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Research Article Open Access
Automatic classification of sentiment is important for numerous applications such as opinion mining, opinion summarization, contextual advertising, and market analysis. Typically, sentiment classification has been modeled as the problem of training a binary classifier using reviews annotated for positive or negative sentiment. However, sentiment is expressed differently in different domains, and annotating corpora for every possible domain of interest is costly. Applying a sentiment classifier trained using labeled data for a particular domain to classify sentiment of user reviews on a different domain often results in poor performance because words that occur in the train (source) domain might not appear in the test (target) domain. We propose a method to overcome this problem in cross-domain sentiment classification. First, we create a sentiment sensitive distributional thesaurus using labeled data for the source domains and unlabeled data for both source and target domains. Sentiment sensitivity is achieved in the thesaurus by incorporating document level sentiment labels in the context vectors used as the basis for measuring the distributional similarity between words. Next, we use the created thesaurus to expand feature vectors during train and test times in a binary classifier. The proposed method significantly outperforms numerous baselines and returns results that are comparable with previously proposed crossdomain sentiment classification methods on a benchmark data set containing Amazon user reviews for different types of products. We conduct an extensive empirical analysis of the proposed method on singleand multisource domain adaptation, unsupervised and supervised domain adaptation, and numerous similarity measures for creating the sentiment sensitive thesaurus. Moreover, our comparisons against the SentiWordNet, a lexical resource for word polarity, show that the created sentiment-sensitive thesaurus accurately captures words that express similar sentiments.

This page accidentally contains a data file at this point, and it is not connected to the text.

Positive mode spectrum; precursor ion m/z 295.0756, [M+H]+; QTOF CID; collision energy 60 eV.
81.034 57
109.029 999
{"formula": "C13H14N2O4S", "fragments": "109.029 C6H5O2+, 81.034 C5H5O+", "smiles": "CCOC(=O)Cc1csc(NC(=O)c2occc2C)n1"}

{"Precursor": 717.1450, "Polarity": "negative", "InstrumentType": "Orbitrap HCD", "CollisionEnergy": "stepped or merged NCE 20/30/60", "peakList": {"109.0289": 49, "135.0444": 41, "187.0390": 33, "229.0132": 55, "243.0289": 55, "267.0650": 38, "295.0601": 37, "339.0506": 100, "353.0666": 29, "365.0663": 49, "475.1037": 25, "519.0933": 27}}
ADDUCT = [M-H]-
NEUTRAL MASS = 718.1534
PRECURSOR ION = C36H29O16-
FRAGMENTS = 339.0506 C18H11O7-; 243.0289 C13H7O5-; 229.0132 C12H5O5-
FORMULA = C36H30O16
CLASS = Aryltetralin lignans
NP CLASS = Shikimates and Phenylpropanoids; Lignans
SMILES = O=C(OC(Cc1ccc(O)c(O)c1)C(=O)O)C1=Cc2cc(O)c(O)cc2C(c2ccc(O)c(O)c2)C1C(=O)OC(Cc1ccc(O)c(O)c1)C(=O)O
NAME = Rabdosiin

Cross-domain sentiment classification, domain adaptation, thesauri creation, Otitis Media